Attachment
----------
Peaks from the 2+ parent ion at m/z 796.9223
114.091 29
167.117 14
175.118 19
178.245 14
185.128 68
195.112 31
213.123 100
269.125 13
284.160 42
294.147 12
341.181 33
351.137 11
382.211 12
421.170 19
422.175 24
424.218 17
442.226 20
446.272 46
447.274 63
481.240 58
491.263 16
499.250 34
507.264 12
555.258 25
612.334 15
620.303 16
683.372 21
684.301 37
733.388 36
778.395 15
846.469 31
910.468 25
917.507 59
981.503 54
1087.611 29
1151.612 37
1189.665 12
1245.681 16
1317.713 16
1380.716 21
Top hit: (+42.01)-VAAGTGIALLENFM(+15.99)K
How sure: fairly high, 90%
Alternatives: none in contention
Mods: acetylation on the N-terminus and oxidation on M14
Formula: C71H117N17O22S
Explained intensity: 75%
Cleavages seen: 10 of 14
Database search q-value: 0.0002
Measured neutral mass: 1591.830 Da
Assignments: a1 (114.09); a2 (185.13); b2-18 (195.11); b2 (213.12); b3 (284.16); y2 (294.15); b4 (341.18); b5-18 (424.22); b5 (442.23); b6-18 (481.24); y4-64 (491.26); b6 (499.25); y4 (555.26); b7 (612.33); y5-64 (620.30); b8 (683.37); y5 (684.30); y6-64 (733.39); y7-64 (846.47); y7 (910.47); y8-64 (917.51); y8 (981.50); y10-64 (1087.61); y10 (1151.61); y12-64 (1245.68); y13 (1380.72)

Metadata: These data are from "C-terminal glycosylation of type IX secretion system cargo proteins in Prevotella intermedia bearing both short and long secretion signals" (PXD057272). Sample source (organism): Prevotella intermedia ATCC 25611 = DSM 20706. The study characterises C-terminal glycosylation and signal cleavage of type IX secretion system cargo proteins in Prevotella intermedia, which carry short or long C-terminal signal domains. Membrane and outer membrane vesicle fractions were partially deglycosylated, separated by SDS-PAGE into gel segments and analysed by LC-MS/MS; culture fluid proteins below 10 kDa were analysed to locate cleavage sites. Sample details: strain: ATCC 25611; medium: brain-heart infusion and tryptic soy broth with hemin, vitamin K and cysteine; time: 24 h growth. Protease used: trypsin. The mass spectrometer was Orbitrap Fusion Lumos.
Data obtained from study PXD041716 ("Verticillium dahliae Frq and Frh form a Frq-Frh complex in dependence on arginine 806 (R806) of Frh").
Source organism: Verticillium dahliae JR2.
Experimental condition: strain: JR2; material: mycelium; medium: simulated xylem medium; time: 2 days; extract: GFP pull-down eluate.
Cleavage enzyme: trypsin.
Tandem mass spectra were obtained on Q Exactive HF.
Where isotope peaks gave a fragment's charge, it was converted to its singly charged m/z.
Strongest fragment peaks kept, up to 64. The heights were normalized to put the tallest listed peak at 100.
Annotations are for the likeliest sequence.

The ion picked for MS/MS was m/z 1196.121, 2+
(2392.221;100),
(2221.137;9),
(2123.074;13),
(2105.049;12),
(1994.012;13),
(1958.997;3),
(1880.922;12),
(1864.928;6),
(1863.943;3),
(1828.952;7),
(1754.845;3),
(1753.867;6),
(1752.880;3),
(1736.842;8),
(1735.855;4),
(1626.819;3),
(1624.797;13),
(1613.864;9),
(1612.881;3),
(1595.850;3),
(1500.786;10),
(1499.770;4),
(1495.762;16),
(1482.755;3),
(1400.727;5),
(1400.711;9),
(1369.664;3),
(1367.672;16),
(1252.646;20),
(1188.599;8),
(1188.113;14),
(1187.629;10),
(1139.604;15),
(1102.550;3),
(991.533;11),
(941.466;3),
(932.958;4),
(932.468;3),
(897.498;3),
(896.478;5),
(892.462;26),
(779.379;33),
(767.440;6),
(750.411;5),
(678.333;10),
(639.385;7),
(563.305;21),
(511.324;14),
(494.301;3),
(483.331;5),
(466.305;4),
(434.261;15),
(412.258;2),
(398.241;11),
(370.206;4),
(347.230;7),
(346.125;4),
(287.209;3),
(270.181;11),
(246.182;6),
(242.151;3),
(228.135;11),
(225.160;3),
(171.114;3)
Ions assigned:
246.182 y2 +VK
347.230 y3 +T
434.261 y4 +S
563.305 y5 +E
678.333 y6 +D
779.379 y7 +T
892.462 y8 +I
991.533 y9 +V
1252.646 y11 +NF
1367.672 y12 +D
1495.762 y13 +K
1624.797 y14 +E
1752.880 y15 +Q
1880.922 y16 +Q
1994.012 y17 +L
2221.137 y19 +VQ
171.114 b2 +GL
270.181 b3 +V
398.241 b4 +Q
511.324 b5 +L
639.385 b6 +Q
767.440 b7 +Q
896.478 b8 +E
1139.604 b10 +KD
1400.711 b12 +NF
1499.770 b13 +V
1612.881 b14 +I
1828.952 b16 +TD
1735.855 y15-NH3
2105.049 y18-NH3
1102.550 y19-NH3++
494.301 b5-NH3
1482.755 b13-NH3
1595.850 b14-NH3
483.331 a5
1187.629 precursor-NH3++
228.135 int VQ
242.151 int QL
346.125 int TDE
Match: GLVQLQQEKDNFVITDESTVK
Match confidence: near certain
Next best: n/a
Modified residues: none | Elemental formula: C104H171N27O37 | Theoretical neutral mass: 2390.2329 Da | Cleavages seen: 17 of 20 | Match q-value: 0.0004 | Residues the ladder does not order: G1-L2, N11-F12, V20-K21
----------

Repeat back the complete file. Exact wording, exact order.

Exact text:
Peaks from the 2+ parent ion at m/z 796.9223
114.091 29
167.117 14
175.118 19
178.245 14
185.128 68
195.112 31
213.123 100
269.125 13
284.160 42
294.147 12
341.181 33
351.137 11
382.211 12
421.170 19
422.175 24
424.218 17
442.226 20
446.272 46
447.274 63
481.240 58
491.263 16
499.250 34
507.264 12
555.258 25
612.334 15
620.303 16
683.372 21
684.301 37
733.388 36
778.395 15
846.469 31
910.468 25
917.507 59
981.503 54
1087.611 29
1151.612 37
1189.665 12
1245.681 16
1317.713 16
1380.716 21
Top hit: (+42.01)-VAAGTGIALLENFM(+15.99)K
How sure: fairly high, 90%
Alternatives: none in contention
Mods: acetylation on the N-terminus and oxidation on M14
Formula: C71H117N17O22S
Explained intensity: 75%
Cleavages seen: 10 of 14
Database search q-value: 0.0002
Measured neutral mass: 1591.830 Da
Assignments: a1 (114.09); a2 (185.13); b2-18 (195.11); b2 (213.12); b3 (284.16); y2 (294.15); b4 (341.18); b5-18 (424.22); b5 (442.23); b6-18 (481.24); y4-64 (491.26); b6 (499.25); y4 (555.26); b7 (612.33); y5-64 (620.30); b8 (683.37); y5 (684.30); y6-64 (733.39); y7-64 (846.47); y7 (910.47); y8-64 (917.51); y8 (981.50); y10-64 (1087.61); y10 (1151.61); y12-64 (1245.68); y13 (1380.72)

Metadata: These data are from "C-terminal glycosylation of type IX secretion system cargo proteins in Prevotella intermedia bearing both short and long secretion signals" (PXD057272). Sample source (organism): Prevotella intermedia ATCC 25611 = DSM 20706. The study characterises C-terminal glycosylation and signal cleavage of type IX secretion system cargo proteins in Prevotella intermedia, which carry short or long C-terminal signal domains. Membrane and outer membrane vesicle fractions were partially deglycosylated, separated by SDS-PAGE into gel segments and analysed by LC-MS/MS; culture fluid proteins below 10 kDa were analysed to locate cleavage sites. Sample details: strain: ATCC 25611; medium: brain-heart infusion and tryptic soy broth with hemin, vitamin K and cysteine; time: 24 h growth. Protease used: trypsin. The mass spectrometer was Orbitrap Fusion Lumos.
Data obtained from study PXD041716 ("Verticillium dahliae Frq and Frh form a Frq-Frh complex in dependence on arginine 806 (R806) of Frh").
Source organism: Verticillium dahliae JR2.
Experimental condition: strain: JR2; material: mycelium; medium: simulated xylem medium; time: 2 days; extract: GFP pull-down eluate.
Cleavage enzyme: trypsin.
Tandem mass spectra were obtained on Q Exactive HF.
Where isotope peaks gave a fragment's charge, it was converted to its singly charged m/z.
Strongest fragment peaks kept, up to 64. The heights were normalized to put the tallest listed peak at 100.
Annotations are for the likeliest sequence.

The ion picked for MS/MS was m/z 1196.121, 2+
(2392.221;100),
(2221.137;9),
(2123.074;13),
(2105.049;12),
(1994.012;13),
(1958.997;3),
(1880.922;12),
(1864.928;6),
(1863.943;3),
(1828.952;7),
(1754.845;3),
(1753.867;6),
(1752.880;3),
(1736.842;8),
(1735.855;4),
(1626.819;3),
(1624.797;13),
(1613.864;9),
(1612.881;3),
(1595.850;3),
(1500.786;10),
(1499.770;4),
(1495.762;16),
(1482.755;3),
(1400.727;5),
(1400.711;9),
(1369.664;3),
(1367.672;16),
(1252.646;20),
(1188.599;8),
(1188.113;14),
(1187.629;10),
(1139.604;15),
(1102.550;3),
(991.533;11),
(941.466;3),
(932.958;4),
(932.468;3),
(897.498;3),
(896.478;5),
(892.462;26),
(779.379;33),
(767.440;6),
(750.411;5),
(678.333;10),
(639.385;7),
(563.305;21),
(511.324;14),
(494.301;3),
(483.331;5),
(466.305;4),
(434.261;15),
(412.258;2),
(398.241;11),
(370.206;4),
(347.230;7),
(346.125;4),
(287.209;3),
(270.181;11),
(246.182;6),
(242.151;3),
(228.135;11),
(225.160;3),
(171.114;3)
Ions assigned:
246.182 y2 +VK
347.230 y3 +T
434.261 y4 +S
563.305 y5 +E
678.333 y6 +D
779.379 y7 +T
892.462 y8 +I
991.533 y9 +V
1252.646 y11 +NF
1367.672 y12 +D
1495.762 y13 +K
1624.797 y14 +E
1752.880 y15 +Q
1880.922 y16 +Q
1994.012 y17 +L
2221.137 y19 +VQ
171.114 b2 +GL
270.181 b3 +V
398.241 b4 +Q
511.324 b5 +L
639.385 b6 +Q
767.440 b7 +Q
896.478 b8 +E
1139.604 b10 +KD
1400.711 b12 +NF
1499.770 b13 +V
1612.881 b14 +I
1828.952 b16 +TD
1735.855 y15-NH3
2105.049 y18-NH3
1102.550 y19-NH3++
494.301 b5-NH3
1482.755 b13-NH3
1595.850 b14-NH3
483.331 a5
1187.629 precursor-NH3++
228.135 int VQ
242.151 int QL
346.125 int TDE
Match: GLVQLQQEKDNFVITDESTVK
Match confidence: near certain
Next best: n/a
Modified residues: none | Elemental formula: C104H171N27O37 | Theoretical neutral mass: 2390.2329 Da | Cleavages seen: 17 of 20 | Match q-value: 0.0004 | Residues the ladder does not order: G1-L2, N11-F12, V20-K21